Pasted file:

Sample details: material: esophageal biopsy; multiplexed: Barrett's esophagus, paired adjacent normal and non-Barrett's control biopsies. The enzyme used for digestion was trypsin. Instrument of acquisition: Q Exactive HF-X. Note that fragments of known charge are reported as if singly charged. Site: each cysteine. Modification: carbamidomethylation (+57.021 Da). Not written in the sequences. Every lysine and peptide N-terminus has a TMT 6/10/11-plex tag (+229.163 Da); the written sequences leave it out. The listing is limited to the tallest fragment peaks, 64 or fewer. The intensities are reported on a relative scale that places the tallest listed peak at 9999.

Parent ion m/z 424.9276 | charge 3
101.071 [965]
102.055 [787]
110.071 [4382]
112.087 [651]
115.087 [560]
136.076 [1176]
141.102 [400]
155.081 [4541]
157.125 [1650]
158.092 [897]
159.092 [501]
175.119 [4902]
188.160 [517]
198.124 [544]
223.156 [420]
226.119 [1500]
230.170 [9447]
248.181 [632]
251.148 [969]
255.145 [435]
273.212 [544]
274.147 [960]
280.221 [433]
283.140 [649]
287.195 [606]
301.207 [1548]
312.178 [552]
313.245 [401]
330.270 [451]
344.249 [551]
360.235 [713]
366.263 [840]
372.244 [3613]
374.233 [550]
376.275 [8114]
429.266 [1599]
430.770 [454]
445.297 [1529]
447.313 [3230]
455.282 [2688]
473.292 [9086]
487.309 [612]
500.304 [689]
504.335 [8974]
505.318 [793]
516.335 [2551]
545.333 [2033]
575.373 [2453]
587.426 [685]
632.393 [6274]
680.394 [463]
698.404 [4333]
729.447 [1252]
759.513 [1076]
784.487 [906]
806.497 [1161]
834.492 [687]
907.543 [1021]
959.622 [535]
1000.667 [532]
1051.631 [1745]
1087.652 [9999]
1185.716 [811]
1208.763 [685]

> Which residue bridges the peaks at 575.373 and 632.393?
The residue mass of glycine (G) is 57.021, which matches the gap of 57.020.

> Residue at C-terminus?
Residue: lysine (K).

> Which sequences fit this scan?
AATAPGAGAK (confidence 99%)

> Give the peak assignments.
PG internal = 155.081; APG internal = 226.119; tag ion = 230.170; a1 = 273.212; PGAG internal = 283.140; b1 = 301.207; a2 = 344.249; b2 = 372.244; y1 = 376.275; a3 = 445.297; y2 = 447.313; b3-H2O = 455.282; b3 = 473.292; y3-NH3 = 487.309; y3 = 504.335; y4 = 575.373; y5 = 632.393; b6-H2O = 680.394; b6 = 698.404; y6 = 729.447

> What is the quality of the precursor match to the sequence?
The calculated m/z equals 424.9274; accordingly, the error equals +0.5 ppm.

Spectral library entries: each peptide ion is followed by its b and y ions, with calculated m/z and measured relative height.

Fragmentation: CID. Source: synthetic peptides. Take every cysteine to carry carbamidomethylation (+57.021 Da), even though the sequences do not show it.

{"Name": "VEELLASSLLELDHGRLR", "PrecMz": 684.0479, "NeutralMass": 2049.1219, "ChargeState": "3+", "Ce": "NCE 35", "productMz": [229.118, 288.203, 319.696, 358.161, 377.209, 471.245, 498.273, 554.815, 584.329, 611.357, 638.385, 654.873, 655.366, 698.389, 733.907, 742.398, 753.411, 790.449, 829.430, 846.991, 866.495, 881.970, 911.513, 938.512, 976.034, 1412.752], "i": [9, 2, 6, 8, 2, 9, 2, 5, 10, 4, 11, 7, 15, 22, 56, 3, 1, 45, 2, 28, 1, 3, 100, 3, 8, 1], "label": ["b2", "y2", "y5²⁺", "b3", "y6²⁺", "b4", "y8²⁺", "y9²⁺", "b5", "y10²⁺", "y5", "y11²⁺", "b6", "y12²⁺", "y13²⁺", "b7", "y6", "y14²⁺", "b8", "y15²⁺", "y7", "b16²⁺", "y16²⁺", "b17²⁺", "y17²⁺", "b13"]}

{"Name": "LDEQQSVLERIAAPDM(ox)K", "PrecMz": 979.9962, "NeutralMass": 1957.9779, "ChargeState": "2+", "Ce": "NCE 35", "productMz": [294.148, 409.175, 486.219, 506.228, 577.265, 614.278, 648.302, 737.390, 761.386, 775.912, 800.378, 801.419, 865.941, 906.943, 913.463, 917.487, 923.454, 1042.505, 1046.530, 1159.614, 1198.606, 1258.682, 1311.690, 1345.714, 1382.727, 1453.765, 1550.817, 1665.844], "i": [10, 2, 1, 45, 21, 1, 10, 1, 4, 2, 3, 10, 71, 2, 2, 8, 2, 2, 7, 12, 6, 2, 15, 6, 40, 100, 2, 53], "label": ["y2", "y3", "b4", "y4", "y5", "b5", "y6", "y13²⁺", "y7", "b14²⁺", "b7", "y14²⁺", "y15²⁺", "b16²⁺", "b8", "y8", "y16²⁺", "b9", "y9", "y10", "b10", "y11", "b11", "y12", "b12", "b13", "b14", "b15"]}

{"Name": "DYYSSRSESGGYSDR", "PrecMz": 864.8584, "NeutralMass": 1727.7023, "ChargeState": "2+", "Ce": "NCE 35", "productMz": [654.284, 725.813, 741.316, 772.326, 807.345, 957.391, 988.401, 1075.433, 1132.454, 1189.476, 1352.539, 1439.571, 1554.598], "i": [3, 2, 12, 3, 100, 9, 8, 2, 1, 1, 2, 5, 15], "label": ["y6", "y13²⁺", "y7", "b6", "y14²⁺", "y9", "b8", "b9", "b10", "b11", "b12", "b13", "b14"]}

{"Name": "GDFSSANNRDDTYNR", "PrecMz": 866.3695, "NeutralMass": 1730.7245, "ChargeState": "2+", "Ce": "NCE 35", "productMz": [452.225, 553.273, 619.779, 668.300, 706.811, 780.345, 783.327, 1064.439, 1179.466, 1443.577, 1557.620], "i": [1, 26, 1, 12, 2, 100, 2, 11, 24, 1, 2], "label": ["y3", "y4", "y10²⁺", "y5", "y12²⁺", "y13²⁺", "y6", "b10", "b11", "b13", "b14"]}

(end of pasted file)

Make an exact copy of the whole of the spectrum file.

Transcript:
Sample details: material: esophageal biopsy; multiplexed: Barrett's esophagus, paired adjacent normal and non-Barrett's control biopsies. The enzyme used for digestion was trypsin. Instrument of acquisition: Q Exactive HF-X. Note that fragments of known charge are reported as if singly charged. Site: each cysteine. Modification: carbamidomethylation (+57.021 Da). Not written in the sequences. Every lysine and peptide N-terminus has a TMT 6/10/11-plex tag (+229.163 Da); the written sequences leave it out. The listing is limited to the tallest fragment peaks, 64 or fewer. The intensities are reported on a relative scale that places the tallest listed peak at 9999.

Parent ion m/z 424.9276 | charge 3
101.071 [965]
102.055 [787]
110.071 [4382]
112.087 [651]
115.087 [560]
136.076 [1176]
141.102 [400]
155.081 [4541]
157.125 [1650]
158.092 [897]
159.092 [501]
175.119 [4902]
188.160 [517]
198.124 [544]
223.156 [420]
226.119 [1500]
230.170 [9447]
248.181 [632]
251.148 [969]
255.145 [435]
273.212 [544]
274.147 [960]
280.221 [433]
283.140 [649]
287.195 [606]
301.207 [1548]
312.178 [552]
313.245 [401]
330.270 [451]
344.249 [551]
360.235 [713]
366.263 [840]
372.244 [3613]
374.233 [550]
376.275 [8114]
429.266 [1599]
430.770 [454]
445.297 [1529]
447.313 [3230]
455.282 [2688]
473.292 [9086]
487.309 [612]
500.304 [689]
504.335 [8974]
505.318 [793]
516.335 [2551]
545.333 [2033]
575.373 [2453]
587.426 [685]
632.393 [6274]
680.394 [463]
698.404 [4333]
729.447 [1252]
759.513 [1076]
784.487 [906]
806.497 [1161]
834.492 [687]
907.543 [1021]
959.622 [535]
1000.667 [532]
1051.631 [1745]
1087.652 [9999]
1185.716 [811]
1208.763 [685]

> Which residue bridges the peaks at 575.373 and 632.393?
The residue mass of glycine (G) is 57.021, which matches the gap of 57.020.

> Residue at C-terminus?
Residue: lysine (K).

> Which sequences fit this scan?
AATAPGAGAK (confidence 99%)

> Give the peak assignments.
PG internal = 155.081; APG internal = 226.119; tag ion = 230.170; a1 = 273.212; PGAG internal = 283.140; b1 = 301.207; a2 = 344.249; b2 = 372.244; y1 = 376.275; a3 = 445.297; y2 = 447.313; b3-H2O = 455.282; b3 = 473.292; y3-NH3 = 487.309; y3 = 504.335; y4 = 575.373; y5 = 632.393; b6-H2O = 680.394; b6 = 698.404; y6 = 729.447

> What is the quality of the precursor match to the sequence?
The calculated m/z equals 424.9274; accordingly, the error equals +0.5 ppm.

Spectral library entries: each peptide ion is followed by its b and y ions, with calculated m/z and measured relative height.

Fragmentation: CID. Source: synthetic peptides. Take every cysteine to carry carbamidomethylation (+57.021 Da), even though the sequences do not show it.

{"Name": "VEELLASSLLELDHGRLR", "PrecMz": 684.0479, "NeutralMass": 2049.1219, "ChargeState": "3+", "Ce": "NCE 35", "productMz": [229.118, 288.203, 319.696, 358.161, 377.209, 471.245, 498.273, 554.815, 584.329, 611.357, 638.385, 654.873, 655.366, 698.389, 733.907, 742.398, 753.411, 790.449, 829.430, 846.991, 866.495, 881.970, 911.513, 938.512, 976.034, 1412.752], "i": [9, 2, 6, 8, 2, 9, 2, 5, 10, 4, 11, 7, 15, 22, 56, 3, 1, 45, 2, 28, 1, 3, 100, 3, 8, 1], "label": ["b2", "y2", "y5²⁺", "b3", "y6²⁺", "b4", "y8²⁺", "y9²⁺", "b5", "y10²⁺", "y5", "y11²⁺", "b6", "y12²⁺", "y13²⁺", "b7", "y6", "y14²⁺", "b8", "y15²⁺", "y7", "b16²⁺", "y16²⁺", "b17²⁺", "y17²⁺", "b13"]}

{"Name": "LDEQQSVLERIAAPDM(ox)K", "PrecMz": 979.9962, "NeutralMass": 1957.9779, "ChargeState": "2+", "Ce": "NCE 35", "productMz": [294.148, 409.175, 486.219, 506.228, 577.265, 614.278, 648.302, 737.390, 761.386, 775.912, 800.378, 801.419, 865.941, 906.943, 913.463, 917.487, 923.454, 1042.505, 1046.530, 1159.614, 1198.606, 1258.682, 1311.690, 1345.714, 1382.727, 1453.765, 1550.817, 1665.844], "i": [10, 2, 1, 45, 21, 1, 10, 1, 4, 2, 3, 10, 71, 2, 2, 8, 2, 2, 7, 12, 6, 2, 15, 6, 40, 100, 2, 53], "label": ["y2", "y3", "b4", "y4", "y5", "b5", "y6", "y13²⁺", "y7", "b14²⁺", "b7", "y14²⁺", "y15²⁺", "b16²⁺", "b8", "y8", "y16²⁺", "b9", "y9", "y10", "b10", "y11", "b11", "y12", "b12", "b13", "b14", "b15"]}

{"Name": "DYYSSRSESGGYSDR", "PrecMz": 864.8584, "NeutralMass": 1727.7023, "ChargeState": "2+", "Ce": "NCE 35", "productMz": [654.284, 725.813, 741.316, 772.326, 807.345, 957.391, 988.401, 1075.433, 1132.454, 1189.476, 1352.539, 1439.571, 1554.598], "i": [3, 2, 12, 3, 100, 9, 8, 2, 1, 1, 2, 5, 15], "label": ["y6", "y13²⁺", "y7", "b6", "y14²⁺", "y9", "b8", "b9", "b10", "b11", "b12", "b13", "b14"]}

{"Name": "GDFSSANNRDDTYNR", "PrecMz": 866.3695, "NeutralMass": 1730.7245, "ChargeState": "2+", "Ce": "NCE 35", "productMz": [452.225, 553.273, 619.779, 668.300, 706.811, 780.345, 783.327, 1064.439, 1179.466, 1443.577, 1557.620], "i": [1, 26, 1, 12, 2, 100, 2, 11, 24, 1, 2], "label": ["y3", "y4", "y10²⁺", "y5", "y12²⁺", "y13²⁺", "y6", "b10", "b11", "b13", "b14"]}